Wiest appointed to MDS Board of Directors
From a report by Bill Mast and Kathy Heinrichs Wiest
The Mennonite Disaster Service (MDS) Board of Delegates, including two USMB representatives, held their annual meeting Feb. 12 in Albuquerque, New Mexico. Bill Mast, of Memorial Road MB Church in Edmond, Okla., and Kathy Heinrichs Wiest, from Kingsburg (Calif.) MB Church, are part of the 20-member advisory group that represents the Anabaptist conferences that make up MDS's constituency.
The Board of Delegates’ annual meeting is held jointly with the 14-member Board of Directors to receive reports and give constituency feedback.
During the business sessions, the Board of Delegates appointed Wiest as a new at-large member to the MDS National Board of Directors. The Board of Delegates also heard financial and project reports.
Ready for large emergency response
MDS is in a strong financial position and in a healthy position for a large emergency response, delegates learned. Total revenue in 2015 was $3.7 million. While MDS policy is to keep a minimum reserve of three months of operating expenses, current reserves are 10 months of operating expenses.
Donor contributions of all types were up 16 percent in 2015. The Cargill Foundation has awarded MDS major grants. MDS's request to another foundation for a $50,000 grant was approved. After learning more about what MDS does, the foundation voluntarily doubled the grant to $100,000.
A summary of the financial report shows that 74 percent of MDS's expenditures go directly to program costs while 26 percent supports administrative expenditures. If the value of volunteer labor is included in the calculation, 87 percent are program costs and 13 percent are support expenses, an excellent proportion in the nonprofit sector.
The projects MDS undertakes are tending to be smaller and of shorter duration than they were before the Hurricane Katrina response. Eight new projects have started since October, including rebuilding five homes destroyed by wildfires in Pateros, Wash., sanitizing basements from flooding in Detroit, Mich., and replacing private access bridges washed out by floods in West Virginia. These kinds of projects require more work on logistics and orientation of volunteers and the establishment of new relationships.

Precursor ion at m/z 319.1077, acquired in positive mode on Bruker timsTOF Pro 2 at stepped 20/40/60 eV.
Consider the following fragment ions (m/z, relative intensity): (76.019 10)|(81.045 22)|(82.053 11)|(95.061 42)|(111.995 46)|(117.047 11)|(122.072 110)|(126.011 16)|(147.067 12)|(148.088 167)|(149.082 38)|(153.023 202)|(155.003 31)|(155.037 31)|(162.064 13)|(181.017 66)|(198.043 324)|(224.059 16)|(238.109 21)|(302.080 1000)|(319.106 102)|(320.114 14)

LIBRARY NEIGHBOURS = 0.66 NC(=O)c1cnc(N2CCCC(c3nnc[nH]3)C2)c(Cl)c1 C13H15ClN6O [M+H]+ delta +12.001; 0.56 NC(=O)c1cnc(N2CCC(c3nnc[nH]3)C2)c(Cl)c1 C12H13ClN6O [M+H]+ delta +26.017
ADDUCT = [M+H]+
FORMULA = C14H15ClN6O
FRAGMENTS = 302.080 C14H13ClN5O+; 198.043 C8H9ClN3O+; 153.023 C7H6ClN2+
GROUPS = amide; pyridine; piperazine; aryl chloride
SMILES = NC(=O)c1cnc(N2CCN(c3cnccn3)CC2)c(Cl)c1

Sharing the MDS story
A new year-in-review DVD is available for churches. It includes a 10-minute review of 2015 plus several shorter pieces with stories from people whose homes have been built or repaired by MDS. A new general brochure for MDS is now available and a new website is slated to be available at the end of March.
More about MDS
MDS is a volunteer network of Mennonite churches that responds in Christian love to those affected by disasters in Canada and the U.S. While the main focus is on clean up, repair and building homes, this ministry touches lives and nurtures hope, faith and wholeness.
The MDS network is divided into four regions of response in the U.S. and one in Canada. Regional officers and a regional director manage each region. Regions are divided into units that often follow geographic boundaries of provinces and states.
Mast, who has been involved with MDS for more than 20 years, is a Region III Unit Area (Oklahoma) coordinator and a contact person for National Voluntary Organizations Active in Disaster, a coalition of the major national voluntary organizations in the United States that have made disaster-related work a priority.
Wiest, together with her husband, Steve Wiest, serve as co-vice chair for Northern California on the MDS California Unit Board. She has been involved with volunteer recruitment and church relations among constituent churches in California. In 2010 she was part of a Central California corps of volunteers who built an MDS home in rural San Diego County.
The All-Unit Meeting followed the MDS Bi-National Board of Directors and Board of Delegates meeting, as is the case annually.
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